In the introduction to this chapter, we suggested that the key predictor of the troubled workplace seemed to be that individuals did not matter there. In the survey, we measured with the following three questions the degree to which this applied to the places our interviewees worked:

Where I work, the needs of the organisation always come before the needs of people.

Where I work, you have to compromise your principles.

Where I work, people are treated as individuals.

Large minorities of the British workforce agreed with one or more of these statements: 39 per cent said the needs of the organisation always came first, 30 per cent maintained they had to compromise their principles and one in five stated that people were not treated as individuals where they worked. Even though so many people agreed with them, we have found these three questions to be most important to the diagnosis of workplace problems that we have given them the collective acronym of FARE questions, standing for FAirness and REspect (also see Walker and Fincham 2011: 61–2).

Figure 7 shows that there was some variation in these results between industries, with employees in utilities and public administration and defence tending to be more critical across the board. We had initially imagined that the more critical responses would be in the private sector, so the results for public administration were surprising. Overall, the private sector did come out worst in the FARE questions but, while people were less likely to say the needs of the organisation came first if they worked in health and social work or (especially) education, employees in health and social work were more likely than those in most other industries to feel they had to compromise their principles. Health and social work employees were the only ones who were more likely to say they compromised their principles than they were to say the needs of the organisation always came first (something worth bearing in mind in Chapter 7). Employees in education were, however, amongst the least likely to think they had to compromise their principles or were not treated as individuals.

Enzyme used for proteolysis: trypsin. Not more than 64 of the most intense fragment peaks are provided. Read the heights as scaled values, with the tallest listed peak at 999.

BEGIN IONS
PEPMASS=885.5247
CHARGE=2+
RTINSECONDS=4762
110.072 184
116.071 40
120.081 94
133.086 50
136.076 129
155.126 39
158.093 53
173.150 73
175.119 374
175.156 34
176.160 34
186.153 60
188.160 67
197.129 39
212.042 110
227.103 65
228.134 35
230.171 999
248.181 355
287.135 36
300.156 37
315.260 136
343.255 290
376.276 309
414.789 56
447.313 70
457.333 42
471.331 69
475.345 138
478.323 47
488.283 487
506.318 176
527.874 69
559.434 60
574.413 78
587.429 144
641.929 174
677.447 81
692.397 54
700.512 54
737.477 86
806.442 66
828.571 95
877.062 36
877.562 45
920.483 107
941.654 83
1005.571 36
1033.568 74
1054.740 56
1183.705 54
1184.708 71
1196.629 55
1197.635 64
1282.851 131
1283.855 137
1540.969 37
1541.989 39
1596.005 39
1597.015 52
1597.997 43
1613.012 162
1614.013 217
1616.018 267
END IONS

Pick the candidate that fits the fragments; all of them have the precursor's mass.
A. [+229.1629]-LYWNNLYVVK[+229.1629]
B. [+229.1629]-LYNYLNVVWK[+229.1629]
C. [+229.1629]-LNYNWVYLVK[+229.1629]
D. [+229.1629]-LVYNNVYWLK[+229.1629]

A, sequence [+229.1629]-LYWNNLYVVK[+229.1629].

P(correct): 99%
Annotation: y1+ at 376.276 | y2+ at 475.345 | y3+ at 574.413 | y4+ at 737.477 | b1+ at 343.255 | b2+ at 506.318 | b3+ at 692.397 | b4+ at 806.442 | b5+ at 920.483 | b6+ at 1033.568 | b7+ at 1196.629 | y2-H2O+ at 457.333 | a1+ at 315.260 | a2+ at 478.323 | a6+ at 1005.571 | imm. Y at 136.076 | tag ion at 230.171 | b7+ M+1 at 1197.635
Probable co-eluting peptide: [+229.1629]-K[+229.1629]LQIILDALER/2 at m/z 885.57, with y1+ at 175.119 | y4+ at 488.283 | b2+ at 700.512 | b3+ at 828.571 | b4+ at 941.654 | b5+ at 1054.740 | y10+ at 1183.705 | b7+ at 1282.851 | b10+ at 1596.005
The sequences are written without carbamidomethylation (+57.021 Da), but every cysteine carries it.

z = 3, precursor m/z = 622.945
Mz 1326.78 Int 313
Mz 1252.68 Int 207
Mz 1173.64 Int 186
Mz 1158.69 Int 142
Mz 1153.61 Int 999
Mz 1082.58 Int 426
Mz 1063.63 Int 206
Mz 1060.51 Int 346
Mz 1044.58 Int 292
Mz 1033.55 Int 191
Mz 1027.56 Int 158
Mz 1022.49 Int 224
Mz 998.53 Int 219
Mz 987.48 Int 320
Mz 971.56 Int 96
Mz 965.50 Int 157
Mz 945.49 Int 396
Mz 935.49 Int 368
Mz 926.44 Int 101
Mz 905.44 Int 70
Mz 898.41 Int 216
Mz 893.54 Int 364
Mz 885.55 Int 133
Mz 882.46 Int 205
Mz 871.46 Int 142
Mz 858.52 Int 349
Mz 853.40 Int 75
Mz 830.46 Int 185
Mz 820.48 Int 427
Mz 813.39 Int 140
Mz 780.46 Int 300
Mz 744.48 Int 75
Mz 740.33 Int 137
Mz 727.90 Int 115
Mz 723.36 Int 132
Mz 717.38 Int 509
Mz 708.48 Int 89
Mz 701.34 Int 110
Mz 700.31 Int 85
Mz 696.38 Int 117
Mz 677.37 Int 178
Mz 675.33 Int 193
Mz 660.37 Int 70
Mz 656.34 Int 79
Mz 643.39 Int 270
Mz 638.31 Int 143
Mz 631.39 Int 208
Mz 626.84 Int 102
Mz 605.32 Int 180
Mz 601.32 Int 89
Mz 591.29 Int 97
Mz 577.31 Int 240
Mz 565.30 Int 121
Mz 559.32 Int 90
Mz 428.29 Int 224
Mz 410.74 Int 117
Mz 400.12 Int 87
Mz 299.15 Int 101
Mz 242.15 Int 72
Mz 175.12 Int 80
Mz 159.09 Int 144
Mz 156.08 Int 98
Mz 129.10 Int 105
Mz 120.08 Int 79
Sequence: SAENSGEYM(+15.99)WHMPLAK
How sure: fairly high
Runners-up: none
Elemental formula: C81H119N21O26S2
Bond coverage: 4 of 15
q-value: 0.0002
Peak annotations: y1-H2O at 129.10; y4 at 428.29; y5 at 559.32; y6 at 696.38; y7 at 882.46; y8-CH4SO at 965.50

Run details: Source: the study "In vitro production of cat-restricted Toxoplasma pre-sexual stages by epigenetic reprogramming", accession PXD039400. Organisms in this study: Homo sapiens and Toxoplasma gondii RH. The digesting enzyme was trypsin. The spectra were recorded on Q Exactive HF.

We would argue that the FARE questions may be a better guide to the existence of troubled workplaces than conventional questions about job satisfaction, bullying or stress. For example, once we controlled for things like the difference in FARE scores between industries, all three questions were significant for all eight types of unreasonable treatment, and employees who thought people were not treated as individuals were twice as likely to report one or more types. This was the strongest predictor of unreasonable treatment across the board in our model, stronger even than having less control over one's work or having a disability. The second FARE question about compromising one's principles was just as strong as having less control and stronger than having a disability.